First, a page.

Here are eight maxims pastors ought to remember as they shepherd people through difficult bioethical decisions.
This excellent new book could rightly be called “The Collected Works of Sinclair Ferguson on Pastoral Ministry.”
Yet another pastor committed suicide. But this time, he was my close friend. And so I keep asking myself: How can I make sense of this?
This book isn’t a biblical defense for plural eldership. Rather, it’s a practical guide to assessing and improving the quality of your elder body.
Did you know that John Knox—the champion of the Scottish Reformation, the fearless preacher, the uncompromising prophet—was once defeated by a church business meeting?
It’s vital for individual Christians to pursue holiness. But how can church members work *together* in fighting against the sin of pornography?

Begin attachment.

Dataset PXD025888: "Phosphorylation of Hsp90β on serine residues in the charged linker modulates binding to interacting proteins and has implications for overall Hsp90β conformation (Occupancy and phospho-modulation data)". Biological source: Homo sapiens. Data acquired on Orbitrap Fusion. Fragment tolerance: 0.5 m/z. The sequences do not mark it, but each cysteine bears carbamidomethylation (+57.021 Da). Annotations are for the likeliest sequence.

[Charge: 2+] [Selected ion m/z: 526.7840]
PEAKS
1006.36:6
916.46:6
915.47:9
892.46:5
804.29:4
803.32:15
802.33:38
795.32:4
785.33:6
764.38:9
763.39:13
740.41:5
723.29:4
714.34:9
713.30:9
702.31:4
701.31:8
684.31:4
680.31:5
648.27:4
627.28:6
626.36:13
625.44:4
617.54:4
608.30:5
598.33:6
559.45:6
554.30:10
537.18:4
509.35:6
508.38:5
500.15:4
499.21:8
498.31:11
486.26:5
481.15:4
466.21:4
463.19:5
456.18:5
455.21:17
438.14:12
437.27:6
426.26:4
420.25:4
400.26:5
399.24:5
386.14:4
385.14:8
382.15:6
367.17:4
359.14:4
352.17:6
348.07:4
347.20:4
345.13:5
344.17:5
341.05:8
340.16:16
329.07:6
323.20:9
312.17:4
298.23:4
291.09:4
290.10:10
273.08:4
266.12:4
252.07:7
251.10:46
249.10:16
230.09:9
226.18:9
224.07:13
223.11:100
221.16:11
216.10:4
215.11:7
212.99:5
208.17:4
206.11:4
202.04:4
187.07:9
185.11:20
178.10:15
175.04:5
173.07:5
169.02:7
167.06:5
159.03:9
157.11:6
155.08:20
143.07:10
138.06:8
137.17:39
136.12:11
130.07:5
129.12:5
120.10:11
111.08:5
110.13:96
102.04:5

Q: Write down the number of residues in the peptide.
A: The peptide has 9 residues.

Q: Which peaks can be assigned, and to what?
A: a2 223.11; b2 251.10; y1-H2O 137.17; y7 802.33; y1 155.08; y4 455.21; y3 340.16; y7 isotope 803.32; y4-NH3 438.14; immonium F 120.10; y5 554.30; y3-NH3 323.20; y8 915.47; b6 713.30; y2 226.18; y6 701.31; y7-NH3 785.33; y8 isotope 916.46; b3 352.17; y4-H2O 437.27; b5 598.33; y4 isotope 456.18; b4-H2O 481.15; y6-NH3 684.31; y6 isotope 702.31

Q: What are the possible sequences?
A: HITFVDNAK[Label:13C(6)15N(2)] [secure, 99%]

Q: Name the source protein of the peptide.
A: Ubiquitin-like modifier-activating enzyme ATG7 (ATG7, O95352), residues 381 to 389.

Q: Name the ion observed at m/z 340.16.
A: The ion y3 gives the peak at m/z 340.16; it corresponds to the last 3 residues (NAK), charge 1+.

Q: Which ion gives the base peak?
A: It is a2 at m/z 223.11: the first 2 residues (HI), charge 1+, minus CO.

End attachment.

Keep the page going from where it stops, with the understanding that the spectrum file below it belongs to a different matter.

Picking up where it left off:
The sting of pornography has struck many marriages. The way forward can feel confusing and demoralizing. But there’s hope.
Pastor, are you regularly indulging in pornography and rationalizing to yourself why it’s okay for you to do that? If that describes you, then you are in danger.
The question I want us to consider is this: how do we discern whether or not a pastor who sins with pornography is disqualified?
When a church member first confesses pornography consumption, they’re usually relieved to admit their battle and get help in their fight.
When a pastor has disqualified himself from his ministry, is he disqualified from ministry altogether? If so, for how long? Forever? Can he ever be restored? If so, how soon?
How should we respond we a public servant, an elder, or the preacher confesses to looking at pornography?
If I wanted to transition the church toward being elder-led, then I knew I faced a long, uphill struggle, if not outright war. So I did what my old pastor suggested. I had elders without having elders. Let me explain.
May all elders have the reputation that they are given to hospitality.